AIDS Healthcare Foundation files complaint against SF porn company over Las Vegas production 

The AIDS Healthcare Foundation is proving itself to be unrelenting in its campaign to shut down condom-less porn shoots. The Los Angeles-based health organization filed a complaint against San Francisco porn company Kink.com on July 25 over a recent production filmed in Las Vegas, according to AHF.

The complaint, filed with Nevada's Occupational Health and Safety Administration, alleges that a June production may have exposed adult film actors employed by Kink to bloodborne pathogens because condoms were not used on set. The complaint states that Kink "allowed, and upon information and belief may have encouraged, employees to engage in activities in Las Vegas that are highly likely to spread bloodborne pathogens and OPIM [other potentially infectious materials] in the workplace."

The Nevada complaint is the most recent complaint brought against Kink by AHF. A 2013 complaint filed by AHF with Cal/OSHA led to a $78,710 fine for Kink. Karen Tynan, a lawyer for Kink, said the company is in the process of appealing this fine before the California Occupational Safety and Health Appeals Board.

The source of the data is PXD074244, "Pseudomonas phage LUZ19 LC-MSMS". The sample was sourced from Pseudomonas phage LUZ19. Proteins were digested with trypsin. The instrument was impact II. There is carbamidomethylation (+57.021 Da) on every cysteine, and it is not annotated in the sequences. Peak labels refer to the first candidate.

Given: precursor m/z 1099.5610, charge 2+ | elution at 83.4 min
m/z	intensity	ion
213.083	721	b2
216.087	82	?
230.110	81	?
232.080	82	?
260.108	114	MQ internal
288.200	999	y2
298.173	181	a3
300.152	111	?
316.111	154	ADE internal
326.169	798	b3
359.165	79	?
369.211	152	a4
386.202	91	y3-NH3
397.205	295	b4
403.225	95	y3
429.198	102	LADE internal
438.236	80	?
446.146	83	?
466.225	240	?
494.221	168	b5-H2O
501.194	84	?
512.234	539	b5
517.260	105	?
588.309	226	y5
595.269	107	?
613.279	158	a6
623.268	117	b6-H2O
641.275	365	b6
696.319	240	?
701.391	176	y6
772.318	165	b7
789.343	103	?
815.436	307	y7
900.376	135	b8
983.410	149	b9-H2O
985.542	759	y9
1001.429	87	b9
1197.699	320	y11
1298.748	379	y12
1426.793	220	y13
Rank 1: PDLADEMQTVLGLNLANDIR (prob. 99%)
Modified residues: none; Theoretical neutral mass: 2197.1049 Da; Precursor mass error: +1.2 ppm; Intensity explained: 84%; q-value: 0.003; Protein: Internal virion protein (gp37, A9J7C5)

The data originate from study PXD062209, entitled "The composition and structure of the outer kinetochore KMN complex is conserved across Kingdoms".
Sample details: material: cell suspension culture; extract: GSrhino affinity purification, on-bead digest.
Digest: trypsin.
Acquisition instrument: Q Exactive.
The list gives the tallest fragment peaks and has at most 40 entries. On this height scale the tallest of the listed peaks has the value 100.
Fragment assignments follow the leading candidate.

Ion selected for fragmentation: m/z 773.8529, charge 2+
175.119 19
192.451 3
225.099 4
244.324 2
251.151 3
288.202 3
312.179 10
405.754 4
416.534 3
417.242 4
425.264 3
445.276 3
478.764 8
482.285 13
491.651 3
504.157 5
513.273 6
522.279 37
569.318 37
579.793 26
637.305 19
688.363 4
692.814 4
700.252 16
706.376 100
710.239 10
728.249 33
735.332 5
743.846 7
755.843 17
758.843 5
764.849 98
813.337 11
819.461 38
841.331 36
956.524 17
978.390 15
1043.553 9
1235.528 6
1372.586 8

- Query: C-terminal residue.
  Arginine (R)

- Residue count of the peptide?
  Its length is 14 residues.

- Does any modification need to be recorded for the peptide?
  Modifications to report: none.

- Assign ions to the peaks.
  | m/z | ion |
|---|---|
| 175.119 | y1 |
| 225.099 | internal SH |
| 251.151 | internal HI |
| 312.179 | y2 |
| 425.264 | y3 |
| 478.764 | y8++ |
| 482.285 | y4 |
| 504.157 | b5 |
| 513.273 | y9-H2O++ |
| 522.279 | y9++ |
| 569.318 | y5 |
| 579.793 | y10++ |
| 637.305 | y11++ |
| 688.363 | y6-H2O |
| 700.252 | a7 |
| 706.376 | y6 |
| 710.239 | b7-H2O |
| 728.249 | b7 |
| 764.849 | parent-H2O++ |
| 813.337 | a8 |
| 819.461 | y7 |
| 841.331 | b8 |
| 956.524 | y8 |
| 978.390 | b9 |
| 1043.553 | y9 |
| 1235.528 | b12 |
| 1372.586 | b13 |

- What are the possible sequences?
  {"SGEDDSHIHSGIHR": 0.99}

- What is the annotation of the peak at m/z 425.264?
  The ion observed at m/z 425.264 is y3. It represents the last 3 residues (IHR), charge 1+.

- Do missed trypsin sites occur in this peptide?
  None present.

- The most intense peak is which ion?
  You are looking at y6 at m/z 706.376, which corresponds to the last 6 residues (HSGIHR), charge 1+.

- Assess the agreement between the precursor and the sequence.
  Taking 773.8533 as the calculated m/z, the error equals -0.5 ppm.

In a statement, AHF president Michael Weinstein blasted Kink owner Peter Acworth for potentially endangering workers. "Under the guise of his various Kink and Kink.com, adult film businesses and brands, owner Peter Acworth thinks he and his companies can simply ignore the Federal OSHA Bloodborne Pathogens Standard with regard to required condom use in his adult film productions shot in Nevada," Weinstein said in a statement. "Are workers in Nevada any less entitled to protection from harm than those in California?"

Acworth responded, saying that AHF's most recent complaint against his company is baseless. "It wasn't filed by anyone at the actual workplace, but by Michael Weinstein to bolster his current political campaign. Current federal regulations make no mention of condoms, and uses standards that were developed in the 1990s for hospital labs, not porn sets," Acworth said.

Tynan said Kink would defend itself against the OSHA complaint. "We have a terrific exposure control plan and rely on the industry's testing protocols" to protect workers from sexually transmitted diseases and bloodborne pathogens, Tynan said.

Pin It
Favorite
Wednesday, Sep 28, 2016

Videos

Readers also liked…

Most Popular Stories

© 2016 The San Francisco Examiner

Website powered by Foundation